I’ve mentioned differences between Statistics Canada’s R8 measure and the U.S. Bureau of Labour Statistics’ U6 measure before, but I think it’s worth covering again.
R8 is Canada’s broadest measure of unemployment, and includes discouraged workers, workers waiting for a job to begin, and a portion of involuntary part-time. The most recent value for R8 was 10.3% in August, down slightly from 10.5% in August 2012 and 2011.
U6 is the U.S. Bureau’s broad measure of unemployment, and includes all workers who would like a job but aren’t looking, for any reason, and all involuntary part-time workers.
Statistics Canada leaves out some marginally attached workers that BLS includes. They also calculate involuntary part-time in full-time equivalents (FTE), even though neither employment or unemployment are measured in FTE. And, for R8, Statistics Canada only includes a portion of involuntary part time.
Aside from making R8 more restrictive than U6, this also makes it harder to replicate. U6 is very easy to calculate from other data that Statistics Canada provides.
All three measures follow the same broad trend over the past 16 years, but there are some small differences. The gap between R4 and R8 is still higher than it was before the recession, but sits pretty close to its average since 1997. The gap between R4 and U6 sits at 7 percentage points, slightly higher than its 16 year average of 6.5 percentage points.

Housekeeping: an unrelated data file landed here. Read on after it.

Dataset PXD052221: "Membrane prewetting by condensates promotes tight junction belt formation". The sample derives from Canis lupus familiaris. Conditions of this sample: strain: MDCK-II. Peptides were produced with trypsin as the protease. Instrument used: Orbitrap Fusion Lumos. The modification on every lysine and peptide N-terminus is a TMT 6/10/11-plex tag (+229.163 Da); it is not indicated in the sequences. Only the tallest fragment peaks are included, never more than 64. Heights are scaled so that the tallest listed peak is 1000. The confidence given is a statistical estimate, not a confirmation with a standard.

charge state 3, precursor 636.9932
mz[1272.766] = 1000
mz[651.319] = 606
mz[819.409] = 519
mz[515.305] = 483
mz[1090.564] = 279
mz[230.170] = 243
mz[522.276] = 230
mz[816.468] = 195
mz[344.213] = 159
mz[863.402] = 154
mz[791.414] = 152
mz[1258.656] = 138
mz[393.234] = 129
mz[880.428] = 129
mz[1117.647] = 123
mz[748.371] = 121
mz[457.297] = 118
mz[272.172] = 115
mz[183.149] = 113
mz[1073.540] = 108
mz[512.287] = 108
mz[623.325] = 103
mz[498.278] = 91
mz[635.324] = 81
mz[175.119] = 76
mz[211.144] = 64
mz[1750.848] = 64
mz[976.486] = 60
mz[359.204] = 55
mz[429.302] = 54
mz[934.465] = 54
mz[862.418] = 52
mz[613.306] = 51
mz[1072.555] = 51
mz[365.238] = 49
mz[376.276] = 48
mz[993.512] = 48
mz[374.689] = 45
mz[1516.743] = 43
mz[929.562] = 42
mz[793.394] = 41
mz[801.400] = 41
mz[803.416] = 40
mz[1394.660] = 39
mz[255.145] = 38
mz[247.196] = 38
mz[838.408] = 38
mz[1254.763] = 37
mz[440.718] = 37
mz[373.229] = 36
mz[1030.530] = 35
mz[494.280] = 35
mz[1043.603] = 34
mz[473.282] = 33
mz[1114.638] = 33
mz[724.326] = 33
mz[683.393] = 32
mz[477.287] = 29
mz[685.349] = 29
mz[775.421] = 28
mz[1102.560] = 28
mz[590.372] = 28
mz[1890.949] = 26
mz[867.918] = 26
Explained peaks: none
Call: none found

A look at the trends in the types of marginally attached people that get counted or not counted in R8 add some additional insight. The two types of marginally attached categories that are counted in R8 have fallen from nearly half of all marginally attached workers down to only 15%. Over the same period ‘school’ and ‘other’ have gone from 35% to 55% of the total.
Aside from fun with numbers, what’s the point here exactly?
Well, unemployment is higher than it was pre-recession by any measure. And when we’re talking about ratios of job vacancies to unemployment, it’s important to remind interested readers that ratio is much higher using broader measures of unemployment. For every job vacancy in Canada this summer, there were 6.3 people actively looking for a job and another 6.7 who wanted more work.
This matters for policy. Case in point is EI, where coverage has fallen to another all time low. The number of people receiving EI is nearing 2008 levels, but the number of unemployed remains significantly higher.
Given the frequency with which the current government and its allies go on about all those “jobs without people”, I think a regular examination of all the people without jobs is in order.
- No Widespread Labour Shortage, widespread information gaps. (October 24th, 2013)
- Unemployment is higher than you think. (September 18th, 2013)
- Labour Force Numbers Worse Than They Look (August 9th, 2013)
- EI Benefits Falling Faster Than Unemployment (July 18th, 2013)
- Canada Sinking Fast on Global List of Job Creators (July 17th, 2013)